What we’ve found in construction disputes is that loss of profit is often not identified as a head of claim. The income lost – because, say, a hotel or residential development opens a year late – should be a separate head of claim so the assessment captures the full quantum of damages for the client. Hence, the added value of combining commercial and construction expertise in the same team.

Would better, tighter contracts make for an easier life in the Construction universe? What would be your recommendations for change and reform?

It’s notable that our latest CRUX Insight analysis of major construction and engineering projects shows that ‘contract interpretation issues’ was the third-highest ranking factor in claims and disputes across the Middle East. More than 28% of projects were affected, compared with around 17% in the rest of the world.

In my experience, most commercial disputes also tend to arise from the misinterpretation or breach of contracts We do encounter the misuse of technical accounting language. The terms are either wrong in themselves or in the context of the contract, causing issues over their interpretation. As forensic accountants, we have to unravel the wording to arrive at the true meaning and intention, and then advise on the appropriate treatment and/or impact of these to the client, from a contractual point of view or indeed the financial reporting implications.

Tell us something about your experience with arbitration centres such as LCIA, DIAC and ICC?

We act anywhere clients and their contracts require, and have provided expert witness testimony for all the major arbitration centres. Personally, I’ve been appointed as an expert in arbitration matters involving DIAC, DIFC-LCIA that was, and ICC, among other centres.

Our six-strong Financial Accounting & Commercial Damages team based in Dubai is growing, but we also operate as part of a cross-border group with 10 Partners – most with Middle East experience – and some 30 consultants.

We’re familiar with how the different seats of arbitration operate, but the prime concern is the client experience. Our regional centres are becoming more user-friendly as they adopt the best international practice and vie for clients’ confidence. It seems to be working in as much as SCCA (Saudi Center for Commercial Arbitration), for example, reports an increase in its caseload.

What are the factors that are most prized in an accounting expert witness?

Previously, lawyers needed to look outside of the region for accounting experts, and in some cases still do, but there are many more experienced experts within the Middle East now who have been in the region for some time. Also, some disputes do have a regional nuance that requires an understanding of the dynamics in Gulf states.

Having been long-established in the region – our firm has more than 15 years of experience on the ground in Saudi Arabia, for instance – HKA has built long-term relationships as trusted advisors. That position is underpinned by our ability to offer a comprehensive range of services, draw on a global network of expertise, and provide tailored support in whatever jurisdiction our clients sit.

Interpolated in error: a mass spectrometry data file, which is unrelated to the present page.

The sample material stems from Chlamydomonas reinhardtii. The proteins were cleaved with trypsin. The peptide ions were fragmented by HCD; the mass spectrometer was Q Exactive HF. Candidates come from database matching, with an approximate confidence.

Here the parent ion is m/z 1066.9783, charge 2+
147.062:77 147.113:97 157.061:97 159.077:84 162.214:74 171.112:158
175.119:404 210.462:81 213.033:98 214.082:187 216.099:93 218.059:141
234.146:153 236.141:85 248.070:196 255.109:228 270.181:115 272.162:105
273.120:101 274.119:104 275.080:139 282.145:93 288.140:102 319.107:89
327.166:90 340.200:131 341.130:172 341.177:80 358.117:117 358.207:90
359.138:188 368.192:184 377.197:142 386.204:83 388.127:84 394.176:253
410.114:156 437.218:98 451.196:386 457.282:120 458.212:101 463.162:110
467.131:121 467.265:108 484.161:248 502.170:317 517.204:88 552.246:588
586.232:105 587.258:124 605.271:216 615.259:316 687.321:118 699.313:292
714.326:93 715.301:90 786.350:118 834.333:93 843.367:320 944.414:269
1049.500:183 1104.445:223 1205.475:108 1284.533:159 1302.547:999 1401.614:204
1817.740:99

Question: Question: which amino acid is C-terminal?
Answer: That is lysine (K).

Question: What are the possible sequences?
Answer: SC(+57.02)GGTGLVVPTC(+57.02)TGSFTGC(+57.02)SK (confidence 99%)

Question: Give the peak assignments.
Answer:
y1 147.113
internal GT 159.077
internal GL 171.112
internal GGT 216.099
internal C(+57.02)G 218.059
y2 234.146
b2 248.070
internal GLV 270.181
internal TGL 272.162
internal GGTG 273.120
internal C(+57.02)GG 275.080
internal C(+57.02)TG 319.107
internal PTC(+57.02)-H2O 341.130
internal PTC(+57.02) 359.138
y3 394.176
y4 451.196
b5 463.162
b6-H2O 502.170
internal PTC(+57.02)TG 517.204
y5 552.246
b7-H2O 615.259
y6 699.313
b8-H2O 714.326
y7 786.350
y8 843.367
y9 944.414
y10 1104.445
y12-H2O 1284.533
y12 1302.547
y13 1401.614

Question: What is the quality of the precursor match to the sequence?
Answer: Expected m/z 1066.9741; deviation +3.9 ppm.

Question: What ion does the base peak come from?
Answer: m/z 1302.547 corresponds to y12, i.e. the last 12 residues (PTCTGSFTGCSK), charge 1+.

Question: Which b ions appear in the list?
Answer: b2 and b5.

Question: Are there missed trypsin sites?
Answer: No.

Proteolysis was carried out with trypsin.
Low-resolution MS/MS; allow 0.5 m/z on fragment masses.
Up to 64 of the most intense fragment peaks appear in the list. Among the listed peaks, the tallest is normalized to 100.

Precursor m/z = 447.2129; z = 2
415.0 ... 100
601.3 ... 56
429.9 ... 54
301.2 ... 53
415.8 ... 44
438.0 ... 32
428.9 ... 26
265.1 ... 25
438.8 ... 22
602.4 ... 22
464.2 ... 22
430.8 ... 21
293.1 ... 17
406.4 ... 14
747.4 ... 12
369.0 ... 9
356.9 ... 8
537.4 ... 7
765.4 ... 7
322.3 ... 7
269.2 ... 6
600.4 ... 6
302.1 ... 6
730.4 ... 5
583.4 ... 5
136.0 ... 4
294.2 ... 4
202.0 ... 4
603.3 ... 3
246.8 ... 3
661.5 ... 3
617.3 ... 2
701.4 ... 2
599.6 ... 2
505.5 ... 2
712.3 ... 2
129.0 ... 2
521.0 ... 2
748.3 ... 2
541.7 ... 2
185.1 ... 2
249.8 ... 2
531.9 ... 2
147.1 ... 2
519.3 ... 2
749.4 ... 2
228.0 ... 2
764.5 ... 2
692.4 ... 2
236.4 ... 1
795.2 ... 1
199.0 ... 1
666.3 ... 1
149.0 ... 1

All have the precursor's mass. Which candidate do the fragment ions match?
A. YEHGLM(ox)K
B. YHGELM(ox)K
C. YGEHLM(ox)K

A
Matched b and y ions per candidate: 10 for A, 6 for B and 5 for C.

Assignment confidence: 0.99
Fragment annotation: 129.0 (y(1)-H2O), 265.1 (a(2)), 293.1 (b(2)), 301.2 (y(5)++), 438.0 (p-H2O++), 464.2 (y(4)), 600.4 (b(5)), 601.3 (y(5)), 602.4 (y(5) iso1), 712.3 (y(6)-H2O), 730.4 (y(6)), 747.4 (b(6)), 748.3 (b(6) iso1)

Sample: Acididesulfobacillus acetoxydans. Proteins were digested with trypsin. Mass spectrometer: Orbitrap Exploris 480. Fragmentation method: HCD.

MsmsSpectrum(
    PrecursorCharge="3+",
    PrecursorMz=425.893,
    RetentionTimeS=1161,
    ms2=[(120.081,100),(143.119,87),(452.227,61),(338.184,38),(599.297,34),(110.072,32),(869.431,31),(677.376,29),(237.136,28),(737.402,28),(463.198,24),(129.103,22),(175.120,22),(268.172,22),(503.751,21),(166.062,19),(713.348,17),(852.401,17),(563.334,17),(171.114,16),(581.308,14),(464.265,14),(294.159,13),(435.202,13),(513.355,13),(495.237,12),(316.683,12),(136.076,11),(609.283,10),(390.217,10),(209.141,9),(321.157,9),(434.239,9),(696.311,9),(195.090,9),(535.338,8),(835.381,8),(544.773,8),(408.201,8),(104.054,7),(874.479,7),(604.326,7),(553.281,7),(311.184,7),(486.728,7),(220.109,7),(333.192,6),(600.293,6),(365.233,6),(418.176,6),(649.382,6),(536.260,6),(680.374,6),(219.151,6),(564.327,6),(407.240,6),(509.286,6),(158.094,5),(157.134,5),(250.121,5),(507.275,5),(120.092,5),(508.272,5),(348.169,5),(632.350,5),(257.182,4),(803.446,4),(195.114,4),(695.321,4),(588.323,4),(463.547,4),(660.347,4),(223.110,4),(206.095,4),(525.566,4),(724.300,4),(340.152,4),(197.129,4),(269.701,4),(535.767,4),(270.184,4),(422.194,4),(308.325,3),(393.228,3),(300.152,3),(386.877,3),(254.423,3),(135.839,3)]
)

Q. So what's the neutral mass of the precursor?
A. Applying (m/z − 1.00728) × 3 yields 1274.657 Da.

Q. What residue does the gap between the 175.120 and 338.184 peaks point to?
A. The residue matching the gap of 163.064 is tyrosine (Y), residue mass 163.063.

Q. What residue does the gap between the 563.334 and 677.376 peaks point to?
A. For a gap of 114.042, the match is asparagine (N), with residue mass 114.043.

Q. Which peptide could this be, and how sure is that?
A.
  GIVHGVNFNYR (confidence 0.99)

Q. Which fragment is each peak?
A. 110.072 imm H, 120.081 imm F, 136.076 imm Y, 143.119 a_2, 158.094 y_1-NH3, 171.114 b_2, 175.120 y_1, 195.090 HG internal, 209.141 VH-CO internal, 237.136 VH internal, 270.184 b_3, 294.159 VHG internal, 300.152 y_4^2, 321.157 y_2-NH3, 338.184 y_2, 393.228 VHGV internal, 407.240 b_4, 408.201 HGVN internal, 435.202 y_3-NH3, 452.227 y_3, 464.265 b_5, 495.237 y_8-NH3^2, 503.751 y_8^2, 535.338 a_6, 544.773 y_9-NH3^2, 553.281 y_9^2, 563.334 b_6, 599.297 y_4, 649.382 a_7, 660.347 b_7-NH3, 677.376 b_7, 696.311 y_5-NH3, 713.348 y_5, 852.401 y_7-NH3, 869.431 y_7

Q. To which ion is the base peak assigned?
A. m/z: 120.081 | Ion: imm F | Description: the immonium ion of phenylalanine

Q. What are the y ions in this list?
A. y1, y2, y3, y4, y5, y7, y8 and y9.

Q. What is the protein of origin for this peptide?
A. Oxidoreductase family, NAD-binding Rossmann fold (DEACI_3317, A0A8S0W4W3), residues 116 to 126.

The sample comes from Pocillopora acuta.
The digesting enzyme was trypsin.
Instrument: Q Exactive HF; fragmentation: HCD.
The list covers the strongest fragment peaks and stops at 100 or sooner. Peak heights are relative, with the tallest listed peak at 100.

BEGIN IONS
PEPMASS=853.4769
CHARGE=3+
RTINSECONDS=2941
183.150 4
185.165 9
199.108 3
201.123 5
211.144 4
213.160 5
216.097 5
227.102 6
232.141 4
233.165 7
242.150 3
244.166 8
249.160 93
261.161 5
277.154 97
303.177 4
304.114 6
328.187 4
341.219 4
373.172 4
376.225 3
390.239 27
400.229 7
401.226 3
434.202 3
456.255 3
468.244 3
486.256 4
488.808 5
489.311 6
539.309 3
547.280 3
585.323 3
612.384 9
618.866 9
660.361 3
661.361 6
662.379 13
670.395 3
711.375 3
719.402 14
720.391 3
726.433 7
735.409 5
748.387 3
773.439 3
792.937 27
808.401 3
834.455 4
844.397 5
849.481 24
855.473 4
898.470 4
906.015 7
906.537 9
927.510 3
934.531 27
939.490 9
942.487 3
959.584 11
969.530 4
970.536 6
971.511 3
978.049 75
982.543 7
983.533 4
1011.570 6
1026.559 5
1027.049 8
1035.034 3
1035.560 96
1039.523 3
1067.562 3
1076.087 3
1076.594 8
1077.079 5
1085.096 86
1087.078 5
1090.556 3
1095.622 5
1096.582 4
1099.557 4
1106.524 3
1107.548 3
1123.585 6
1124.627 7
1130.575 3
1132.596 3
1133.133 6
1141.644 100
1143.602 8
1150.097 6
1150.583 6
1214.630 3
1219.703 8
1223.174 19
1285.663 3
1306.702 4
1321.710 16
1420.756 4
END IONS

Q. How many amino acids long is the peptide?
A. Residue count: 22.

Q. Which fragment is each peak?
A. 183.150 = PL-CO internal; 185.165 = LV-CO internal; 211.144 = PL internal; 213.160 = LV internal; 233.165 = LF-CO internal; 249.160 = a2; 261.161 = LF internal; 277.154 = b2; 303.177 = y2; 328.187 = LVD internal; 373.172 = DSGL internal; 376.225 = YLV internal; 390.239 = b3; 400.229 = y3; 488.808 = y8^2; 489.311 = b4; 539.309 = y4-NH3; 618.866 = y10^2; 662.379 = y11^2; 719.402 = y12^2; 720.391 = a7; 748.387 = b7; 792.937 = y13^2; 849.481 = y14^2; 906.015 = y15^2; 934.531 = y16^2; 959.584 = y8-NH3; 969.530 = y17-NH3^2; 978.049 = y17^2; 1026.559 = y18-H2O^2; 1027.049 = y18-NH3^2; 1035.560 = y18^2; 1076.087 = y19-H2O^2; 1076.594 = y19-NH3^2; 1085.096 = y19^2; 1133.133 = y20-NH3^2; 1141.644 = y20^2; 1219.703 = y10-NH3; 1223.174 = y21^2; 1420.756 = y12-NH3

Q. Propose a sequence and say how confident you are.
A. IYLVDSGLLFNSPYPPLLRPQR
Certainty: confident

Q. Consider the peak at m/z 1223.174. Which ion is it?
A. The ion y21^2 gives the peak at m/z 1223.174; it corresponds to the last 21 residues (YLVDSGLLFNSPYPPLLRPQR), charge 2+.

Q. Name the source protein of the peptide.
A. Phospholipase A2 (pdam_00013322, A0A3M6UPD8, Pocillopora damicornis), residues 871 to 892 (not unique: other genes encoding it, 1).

Forensic accountants need to be technically strong. That means not only having the appropriate qualifications but also mastery of the basics, from ledger entries to tracing transactions, as well as accounting conventions. Our commercial work also requires a clear understanding of different valuation methodologies and when they should be used.

It’s essential too to have the confidence and capability to communicate often complex accounting principles in a way that’s easily grasped by non-accountants, be the clients, lawyers, or judges/arbitrators. It helps that our team reflects the diversity of corporate sectors and stakeholders we serve, speaking their language and factoring in the pitfalls and challenges in their markets and industries.

Being commercially minded can mean, especially when we are dealing with imperfect information, having to stand back and look at the bigger picture – and taking a different approach (to achieve a robust valuation, for instance) rather than the bottom-up, detail-based ways of working often expected of accountants.

How do you see the future of Forensic Accounting in the GCC?

As with construction projects, there is a general trend toward ever larger and more complex disputes in other sectors too. This is a challenge that demands the involvement of multiple experts to address the different facets of a claim. There are advantages when these services are joined up to provide a more coherent and integrated solution to clients.

Forensic accountants must also be equipped to tackle cross-border, international disputes as foreign investment and involvement grow in the Gulf’s expanding economies. Many investigations are commissioned into regional branches of global businesses, which we find are not following international best practice.

Economic diversification and business innovation will also give rise to disputes in new and emerging sectors.

We believe that HKA’s global experience, solid foundations in the Gulf, and multi-service offering puts us a strong position to serve these changing needs of our clients in the Middle East.

This publication presents the views, thoughts or opinions of the author and not necessarily those of HKA. Whilst we take every care to ensure the accuracy of this information at the time of publication, the content is not intended to deal with all aspects of the subject referred to, should not be relied upon and does not constitute advice of any kind. This publication is protected by copyright © 2024 HKA Global Ltd.